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Trojans and the Risk to Your Personal Details

By: Jack Claridge - Updated: 19 Sep 2012 | comments*Discuss
Trojans Trojan Trojan Horse Password

With so much emphasis being placed on the use of computers in our everyday lives it is important to consider just how they can be used against us as well. With this in mind it is worth considering just what effect viruses, so-called 'back door programs' and Trojans can have.

What is a Trojan?

A Trojan is a small computer program that masquerades as another program but has an ulterior purpose much the same way as a computer virus does. The name comes from the story 'Helen of Troy' and the Trojan horse. Indeed in much the same way as the Trojan horse had an ulterior purpose so to does its computer program namesake.

When first evident in the world of the Internet the Trojan was referred to as the Trojan horse because of its ability to fool the user into thinking that it was performing the task it was described as performing. In actuality the Trojan works behind the scenes and can sift through data stored in folders and files and can extract anything that the program's creator might be of use such as bank details, credit card details etc.

Trojans are also designed to allow what is known as 'back door' access to any computer they are saved to. This works in allowing the program to add a line of code to the login code which contains a password that only the creator of the program or an accomplice would know. For example if you have a password of 54321 the Trojan could add a line of code that would allow the creator or accomplice to access the system using the password 12345.

How do Trojans Find Their Way onto My Computer?

Many of us surf the internet and are offered the opportunity to download emoticons, screensavers, plug-ins and other elements that will enhance are using pleasure. With this in mind the creators of Trojans will attach their program to something they know many people will want to download. In this way the Trojan is downloaded onto the hard drive but rather than be found in the directory of the file downloaded the Trojan applies itself on another sector of the disc making detection difficult.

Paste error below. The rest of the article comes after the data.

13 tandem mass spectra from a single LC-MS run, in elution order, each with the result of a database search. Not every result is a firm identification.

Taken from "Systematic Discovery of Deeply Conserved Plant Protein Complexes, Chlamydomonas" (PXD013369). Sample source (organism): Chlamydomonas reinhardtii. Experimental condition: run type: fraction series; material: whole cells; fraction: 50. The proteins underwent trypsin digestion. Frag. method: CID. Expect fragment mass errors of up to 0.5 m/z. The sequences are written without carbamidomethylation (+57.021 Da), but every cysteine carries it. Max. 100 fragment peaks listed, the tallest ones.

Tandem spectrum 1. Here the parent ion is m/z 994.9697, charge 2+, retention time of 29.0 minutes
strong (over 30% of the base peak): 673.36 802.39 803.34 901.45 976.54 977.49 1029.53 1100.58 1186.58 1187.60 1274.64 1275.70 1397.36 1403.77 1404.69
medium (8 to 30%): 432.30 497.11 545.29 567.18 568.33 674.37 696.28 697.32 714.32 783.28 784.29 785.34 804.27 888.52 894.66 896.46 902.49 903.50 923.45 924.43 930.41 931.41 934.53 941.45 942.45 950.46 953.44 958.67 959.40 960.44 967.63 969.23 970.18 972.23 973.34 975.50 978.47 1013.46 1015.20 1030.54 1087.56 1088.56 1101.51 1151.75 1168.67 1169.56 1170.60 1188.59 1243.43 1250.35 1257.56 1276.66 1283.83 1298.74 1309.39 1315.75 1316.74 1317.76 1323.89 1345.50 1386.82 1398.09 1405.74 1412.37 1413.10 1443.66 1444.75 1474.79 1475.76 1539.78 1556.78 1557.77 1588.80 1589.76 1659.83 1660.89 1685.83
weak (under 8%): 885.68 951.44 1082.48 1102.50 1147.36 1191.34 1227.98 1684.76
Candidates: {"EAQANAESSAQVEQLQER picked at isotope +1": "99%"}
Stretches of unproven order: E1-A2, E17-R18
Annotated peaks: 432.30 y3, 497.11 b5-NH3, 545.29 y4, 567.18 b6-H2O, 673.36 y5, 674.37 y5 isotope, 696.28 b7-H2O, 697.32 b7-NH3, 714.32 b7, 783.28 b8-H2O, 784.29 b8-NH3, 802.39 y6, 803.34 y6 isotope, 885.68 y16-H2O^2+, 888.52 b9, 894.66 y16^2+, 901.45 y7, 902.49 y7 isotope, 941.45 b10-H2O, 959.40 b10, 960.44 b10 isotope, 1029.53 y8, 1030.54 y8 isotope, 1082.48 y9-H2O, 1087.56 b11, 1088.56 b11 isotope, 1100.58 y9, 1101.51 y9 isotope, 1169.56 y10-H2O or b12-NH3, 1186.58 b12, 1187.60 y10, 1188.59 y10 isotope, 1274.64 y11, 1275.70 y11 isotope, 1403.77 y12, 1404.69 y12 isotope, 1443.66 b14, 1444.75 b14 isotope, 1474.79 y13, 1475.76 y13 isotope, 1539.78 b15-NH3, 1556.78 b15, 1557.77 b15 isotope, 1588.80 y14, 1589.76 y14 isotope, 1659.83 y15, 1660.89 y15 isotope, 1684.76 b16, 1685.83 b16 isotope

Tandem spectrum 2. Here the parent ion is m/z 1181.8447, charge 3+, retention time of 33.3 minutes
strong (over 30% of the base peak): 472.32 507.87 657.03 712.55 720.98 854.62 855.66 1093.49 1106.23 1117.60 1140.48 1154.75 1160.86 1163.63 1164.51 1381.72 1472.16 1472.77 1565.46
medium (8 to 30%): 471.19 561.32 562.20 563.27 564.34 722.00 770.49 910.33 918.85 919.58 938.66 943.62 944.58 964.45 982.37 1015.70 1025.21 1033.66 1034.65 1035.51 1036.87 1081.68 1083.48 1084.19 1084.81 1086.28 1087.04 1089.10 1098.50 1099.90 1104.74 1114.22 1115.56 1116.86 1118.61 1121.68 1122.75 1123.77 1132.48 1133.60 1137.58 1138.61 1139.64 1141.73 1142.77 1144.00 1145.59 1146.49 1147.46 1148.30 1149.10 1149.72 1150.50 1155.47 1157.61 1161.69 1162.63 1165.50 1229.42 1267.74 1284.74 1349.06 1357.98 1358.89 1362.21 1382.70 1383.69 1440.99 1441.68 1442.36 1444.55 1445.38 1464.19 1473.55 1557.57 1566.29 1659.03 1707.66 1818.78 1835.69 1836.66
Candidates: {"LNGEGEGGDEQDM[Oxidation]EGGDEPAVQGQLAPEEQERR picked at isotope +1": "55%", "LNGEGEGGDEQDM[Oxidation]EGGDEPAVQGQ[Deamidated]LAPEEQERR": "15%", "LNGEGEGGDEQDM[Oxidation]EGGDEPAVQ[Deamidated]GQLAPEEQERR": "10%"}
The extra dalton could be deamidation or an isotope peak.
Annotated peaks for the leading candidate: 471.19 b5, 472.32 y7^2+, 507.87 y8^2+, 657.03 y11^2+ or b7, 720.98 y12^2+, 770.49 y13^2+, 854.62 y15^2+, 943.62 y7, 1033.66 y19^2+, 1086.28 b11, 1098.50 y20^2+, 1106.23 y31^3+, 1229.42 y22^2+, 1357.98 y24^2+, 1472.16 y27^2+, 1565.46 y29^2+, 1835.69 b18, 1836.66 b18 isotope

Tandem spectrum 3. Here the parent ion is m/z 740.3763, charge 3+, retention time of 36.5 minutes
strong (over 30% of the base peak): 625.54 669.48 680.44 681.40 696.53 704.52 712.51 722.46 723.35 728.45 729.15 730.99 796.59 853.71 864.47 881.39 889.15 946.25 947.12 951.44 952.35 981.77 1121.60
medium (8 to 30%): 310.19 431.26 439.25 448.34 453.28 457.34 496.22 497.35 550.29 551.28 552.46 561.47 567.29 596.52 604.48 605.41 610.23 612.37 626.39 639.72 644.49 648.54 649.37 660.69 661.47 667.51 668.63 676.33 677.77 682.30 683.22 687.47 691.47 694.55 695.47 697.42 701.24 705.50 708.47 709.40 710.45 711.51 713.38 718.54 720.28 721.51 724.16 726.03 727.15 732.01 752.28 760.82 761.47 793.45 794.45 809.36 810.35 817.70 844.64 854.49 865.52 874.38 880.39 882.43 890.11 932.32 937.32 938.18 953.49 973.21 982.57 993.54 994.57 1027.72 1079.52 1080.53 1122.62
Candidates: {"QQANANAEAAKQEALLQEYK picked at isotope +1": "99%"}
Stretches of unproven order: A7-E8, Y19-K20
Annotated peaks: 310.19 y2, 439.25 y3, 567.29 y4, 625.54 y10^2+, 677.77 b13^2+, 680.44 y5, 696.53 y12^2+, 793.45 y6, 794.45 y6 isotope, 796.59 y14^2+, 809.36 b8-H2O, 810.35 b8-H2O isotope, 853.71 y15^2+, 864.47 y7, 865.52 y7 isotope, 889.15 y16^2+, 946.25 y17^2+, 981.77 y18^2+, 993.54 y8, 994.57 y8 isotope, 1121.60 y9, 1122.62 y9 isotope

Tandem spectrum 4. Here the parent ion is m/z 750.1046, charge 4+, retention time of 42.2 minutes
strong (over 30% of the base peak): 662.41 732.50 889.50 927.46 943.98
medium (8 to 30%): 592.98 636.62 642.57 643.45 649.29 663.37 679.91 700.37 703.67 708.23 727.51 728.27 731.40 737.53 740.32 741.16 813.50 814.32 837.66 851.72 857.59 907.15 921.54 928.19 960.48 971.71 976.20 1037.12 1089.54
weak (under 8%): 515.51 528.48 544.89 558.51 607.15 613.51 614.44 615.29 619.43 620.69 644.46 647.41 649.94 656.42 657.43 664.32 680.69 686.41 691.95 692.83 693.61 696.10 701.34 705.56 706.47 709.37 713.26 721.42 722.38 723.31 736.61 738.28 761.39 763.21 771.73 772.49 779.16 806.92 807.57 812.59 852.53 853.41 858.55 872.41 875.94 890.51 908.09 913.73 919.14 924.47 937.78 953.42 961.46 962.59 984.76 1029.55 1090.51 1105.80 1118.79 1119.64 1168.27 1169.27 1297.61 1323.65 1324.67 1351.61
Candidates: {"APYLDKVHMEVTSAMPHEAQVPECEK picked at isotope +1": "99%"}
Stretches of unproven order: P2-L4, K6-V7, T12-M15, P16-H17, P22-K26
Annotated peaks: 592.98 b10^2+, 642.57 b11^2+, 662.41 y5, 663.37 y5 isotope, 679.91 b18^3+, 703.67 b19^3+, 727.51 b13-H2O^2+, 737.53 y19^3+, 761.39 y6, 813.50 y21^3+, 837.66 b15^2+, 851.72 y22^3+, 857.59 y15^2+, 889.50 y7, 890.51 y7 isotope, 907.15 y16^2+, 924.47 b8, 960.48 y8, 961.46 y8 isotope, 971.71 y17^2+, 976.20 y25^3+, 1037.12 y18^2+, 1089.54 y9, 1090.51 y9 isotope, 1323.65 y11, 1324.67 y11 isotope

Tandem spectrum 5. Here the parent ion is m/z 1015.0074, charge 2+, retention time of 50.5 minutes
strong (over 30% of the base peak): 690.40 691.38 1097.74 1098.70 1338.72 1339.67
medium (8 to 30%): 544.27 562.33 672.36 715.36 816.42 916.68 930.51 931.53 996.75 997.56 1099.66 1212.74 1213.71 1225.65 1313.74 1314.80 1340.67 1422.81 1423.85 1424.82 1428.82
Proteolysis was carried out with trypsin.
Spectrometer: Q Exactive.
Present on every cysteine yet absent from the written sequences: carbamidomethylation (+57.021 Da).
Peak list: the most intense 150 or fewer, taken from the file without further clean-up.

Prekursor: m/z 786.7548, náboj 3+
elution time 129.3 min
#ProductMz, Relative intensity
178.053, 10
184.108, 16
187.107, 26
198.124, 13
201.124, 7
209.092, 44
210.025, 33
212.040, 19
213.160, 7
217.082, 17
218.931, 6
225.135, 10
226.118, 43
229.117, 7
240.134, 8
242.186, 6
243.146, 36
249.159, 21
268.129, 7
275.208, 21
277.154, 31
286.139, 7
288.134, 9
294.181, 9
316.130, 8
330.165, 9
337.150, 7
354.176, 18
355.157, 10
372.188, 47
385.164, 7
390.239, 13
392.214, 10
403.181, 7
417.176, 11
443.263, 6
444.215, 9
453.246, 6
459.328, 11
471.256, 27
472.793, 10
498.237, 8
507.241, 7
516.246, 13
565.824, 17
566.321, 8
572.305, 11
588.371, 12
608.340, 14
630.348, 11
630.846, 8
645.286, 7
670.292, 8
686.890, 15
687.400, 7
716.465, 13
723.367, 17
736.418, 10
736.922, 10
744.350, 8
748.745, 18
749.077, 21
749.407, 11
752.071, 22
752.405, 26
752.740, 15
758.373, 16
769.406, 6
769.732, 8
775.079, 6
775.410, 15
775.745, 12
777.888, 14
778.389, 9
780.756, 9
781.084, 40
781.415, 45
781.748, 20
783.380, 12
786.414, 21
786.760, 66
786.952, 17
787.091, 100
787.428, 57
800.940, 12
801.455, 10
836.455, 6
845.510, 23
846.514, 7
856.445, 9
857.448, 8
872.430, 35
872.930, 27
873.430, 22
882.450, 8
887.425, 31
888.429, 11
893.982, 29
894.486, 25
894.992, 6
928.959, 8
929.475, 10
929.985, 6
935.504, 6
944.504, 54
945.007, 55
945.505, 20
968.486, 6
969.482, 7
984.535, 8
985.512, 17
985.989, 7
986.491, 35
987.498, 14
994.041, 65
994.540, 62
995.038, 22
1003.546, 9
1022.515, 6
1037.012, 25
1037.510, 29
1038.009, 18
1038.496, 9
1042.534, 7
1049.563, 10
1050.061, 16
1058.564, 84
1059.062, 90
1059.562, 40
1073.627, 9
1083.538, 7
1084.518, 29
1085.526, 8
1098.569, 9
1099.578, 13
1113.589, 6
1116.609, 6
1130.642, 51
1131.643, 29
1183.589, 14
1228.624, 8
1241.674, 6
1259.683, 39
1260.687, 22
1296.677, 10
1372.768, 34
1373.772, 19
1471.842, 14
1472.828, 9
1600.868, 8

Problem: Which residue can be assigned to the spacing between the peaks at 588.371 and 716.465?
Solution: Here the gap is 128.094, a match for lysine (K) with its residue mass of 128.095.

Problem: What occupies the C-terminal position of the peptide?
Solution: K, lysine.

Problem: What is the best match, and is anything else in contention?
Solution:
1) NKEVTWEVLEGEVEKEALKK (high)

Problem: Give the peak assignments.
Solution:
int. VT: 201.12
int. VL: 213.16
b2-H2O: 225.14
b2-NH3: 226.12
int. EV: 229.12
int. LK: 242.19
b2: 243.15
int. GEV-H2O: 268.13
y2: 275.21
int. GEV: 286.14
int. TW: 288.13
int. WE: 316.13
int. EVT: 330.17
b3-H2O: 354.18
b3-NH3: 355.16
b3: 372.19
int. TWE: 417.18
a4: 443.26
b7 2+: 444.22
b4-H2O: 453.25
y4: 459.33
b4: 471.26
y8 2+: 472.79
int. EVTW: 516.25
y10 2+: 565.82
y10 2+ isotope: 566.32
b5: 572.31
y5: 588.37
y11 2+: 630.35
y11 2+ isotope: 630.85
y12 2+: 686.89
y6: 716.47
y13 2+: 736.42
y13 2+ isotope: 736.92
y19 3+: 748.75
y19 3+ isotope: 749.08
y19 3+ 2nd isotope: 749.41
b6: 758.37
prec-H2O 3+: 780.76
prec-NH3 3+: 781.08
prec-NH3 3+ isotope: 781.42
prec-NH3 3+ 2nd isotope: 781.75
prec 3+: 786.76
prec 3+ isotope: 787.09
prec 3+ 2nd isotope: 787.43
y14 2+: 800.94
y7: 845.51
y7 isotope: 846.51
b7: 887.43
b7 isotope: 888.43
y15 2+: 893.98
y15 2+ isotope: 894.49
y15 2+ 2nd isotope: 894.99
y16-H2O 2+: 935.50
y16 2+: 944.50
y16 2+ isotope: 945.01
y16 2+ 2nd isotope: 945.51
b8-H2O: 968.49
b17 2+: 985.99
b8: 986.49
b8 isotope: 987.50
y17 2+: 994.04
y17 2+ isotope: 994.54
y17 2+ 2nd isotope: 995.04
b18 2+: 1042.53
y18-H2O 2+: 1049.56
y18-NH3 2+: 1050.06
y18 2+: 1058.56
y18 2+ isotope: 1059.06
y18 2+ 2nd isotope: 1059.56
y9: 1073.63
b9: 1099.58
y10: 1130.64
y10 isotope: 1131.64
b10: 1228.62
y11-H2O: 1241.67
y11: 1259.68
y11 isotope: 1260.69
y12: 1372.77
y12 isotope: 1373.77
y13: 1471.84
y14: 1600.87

This is also a means of ensuring that if the folder or file originally downloaded is deleted then the Trojan can remain on the system without being deleted.

Combating Trojans

The most effective way to combat Trojans is to have an up-to-date anti-virus software package installed on your computer. Most computers now ship with such software pre-installed and it is important that if you wish to surf the internet - or use the internet for work purposes - that you install and follow the instructions issued with the software.

Many people consider anti-virus to be an irritation because it will query any file it feels is suspicious or likely to compromise the integrity of the computer. However much of an irritation this is the fact of the matter is that this software is your number one weapon in the fight against viruses and unwanted intrusion from other users on the web.

Most anti-virus packages update at least once a week and depending on the number of threats added to their database can update every other day. You should - if asked to - allow your anti-virus to update its database in order to keep your security to a maximum.

Another worthwhile exercise is to password protect any file that contains information that an identity thief might find useful. Use a password that is easy for you to remember but difficult for the creator of a Trojan to break.

If you need help in making sure your computer is as secure as it can be then consulting an IT specialist is a good place to start.

Alternatively many of the high street computer retailers offer services including data encryption and anti-virus protection.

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